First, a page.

[hist-analytic] The Dawn of Analysis

Jlsperanza at aol.com Jlsperanza at aol.com
Fri Feb 13 19:26:41 EST 2009

-- was the Dawn of Philosophy?
>From S. Soames's webpage at USC. He describes one of his specialties as  

>the history of analytic philosophy. 

So this should  concern us! The two volumes of his opus magnum are entitled, 
poetically, "The  dawn of analysis" and "the age of meaning". 

In his webpage introduction  he expands:

>More recently I have developed interests in [...] the  future of analytic 


Ah well, here we are slightly  more conservative (aren't we, Steve) and still 
interested in her  past!

Just joking!

Weatherson informally criticises Soames as  having looked, alla T. P. U. -- 
our Finnish correspondent on ANALYTIC -- into  'the strange death of ...' 
ordinary-language philosophy. Weatherson notes some  of the similes, "Grice put the 
last nail in the coffin". And later, but where  _is_ the corpse?

What fascinates me about Grice is that he *changed*, and  he never took 
himself (or 'his self', as he'd say) too seriously. He spent most  of his life 
criticising his 'colleagues' ('hacks', I think he sometimes called  them -- those 
he met face-to-face in the convivial thing he found philosophy to  be). 

Apparently, Soames's book does not consider literature post-1975,  and thus 
is not concerned with things like 'Valediction', by Grice, is to me is  _very_ 
20th century philosophy -- if not pure analytic!

In "Life and  Opinions", Grice jocularly seems to refer to Rorty's idea of a 
revolution in  philosophy, a paradigm-shift and so on --. Grice does use 
'revolution'; perhaps  not so much to refer to Ayer and his 'playgroup' but _Ryle_ 
too. So, if a  revolution took place (I think Grice is being slightly 
exaggerated here), you're  bound to create your enemies!

Soames seems to think that Grice's work on  'implicature' was the last nail. 
That's one way of reading him. As Bayne noted  about _other_ philosophers:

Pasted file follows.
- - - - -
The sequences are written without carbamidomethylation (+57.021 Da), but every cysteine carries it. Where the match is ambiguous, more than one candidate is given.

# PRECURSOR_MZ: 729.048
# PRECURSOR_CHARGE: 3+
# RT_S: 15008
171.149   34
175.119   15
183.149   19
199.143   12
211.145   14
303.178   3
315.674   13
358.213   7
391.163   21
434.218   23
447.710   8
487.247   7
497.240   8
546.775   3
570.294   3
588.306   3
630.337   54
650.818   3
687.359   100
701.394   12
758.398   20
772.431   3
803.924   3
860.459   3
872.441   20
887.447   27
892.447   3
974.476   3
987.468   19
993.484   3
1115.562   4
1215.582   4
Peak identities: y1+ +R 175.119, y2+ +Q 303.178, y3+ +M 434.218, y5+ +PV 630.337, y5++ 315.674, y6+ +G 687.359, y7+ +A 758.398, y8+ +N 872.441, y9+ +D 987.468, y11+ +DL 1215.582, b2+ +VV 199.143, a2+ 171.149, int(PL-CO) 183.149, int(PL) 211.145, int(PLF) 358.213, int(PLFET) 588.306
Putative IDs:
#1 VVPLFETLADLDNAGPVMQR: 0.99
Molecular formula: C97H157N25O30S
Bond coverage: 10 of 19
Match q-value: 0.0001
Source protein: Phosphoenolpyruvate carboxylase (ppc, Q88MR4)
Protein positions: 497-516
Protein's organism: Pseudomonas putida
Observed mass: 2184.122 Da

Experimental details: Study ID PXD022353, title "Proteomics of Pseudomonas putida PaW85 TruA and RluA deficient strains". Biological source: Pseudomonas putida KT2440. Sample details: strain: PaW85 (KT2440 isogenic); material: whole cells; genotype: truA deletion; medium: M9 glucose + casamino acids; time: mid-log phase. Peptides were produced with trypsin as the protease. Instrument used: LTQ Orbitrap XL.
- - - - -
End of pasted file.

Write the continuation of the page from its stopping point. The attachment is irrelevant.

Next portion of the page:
it's best to go directly to the sources, and not let  exegeses guide you. One 
reads "Presupposition and Conversational Implicature"  for example, and one 
hardly finds the spirit of a man nailing _anything_. On the  contrary, one finds 
the spirit of a man who is concerned about the carefulness  (on the part of the 
'professionals') to take words seriously before we are going  to have _fun_ 
doing philosophy. 

That same jocular attitude I see in  Austin when he ends up _his_ William 
James saying, "the fun comes when we apply  this to philosophy" but that for a 
longer day!

This in connection with R.  B. Jones's reservations about restraints not 
being so in 'any discipline worth  her name'. But philosophers _seem_ to be 
different. I don't think those Oxford  dons were into _instilling_ their tutees with 
more and more content. They saw  philosophy as a way of arguing, and they 
would have been happy if their tutees  left the dreaming spires with an 
extra-awareness on how sloppy and muddled the  chat from the chattering classes those 
tuttees in their coming years will come  across with!

Must say there's something poetic about "The Dawn", rather  than the 
"Sun-Set" of "Analysis". And one hopes one can contribute to S.  Soames's research by 
noting that the dawn may perhaps be traced far _earlier_  than the 20th 
century? If 'analysis' is part and parcel of philosophy, perhaps  it should enrich 
us to see how the antecedents can be found in, say "Socrates  and his ilk"? 
(This is perhaps what Grice attempts in "Valediction", in a  comparison that S. 
R. Chapman cannot but find a bit _pretentious_!).  


J. L. 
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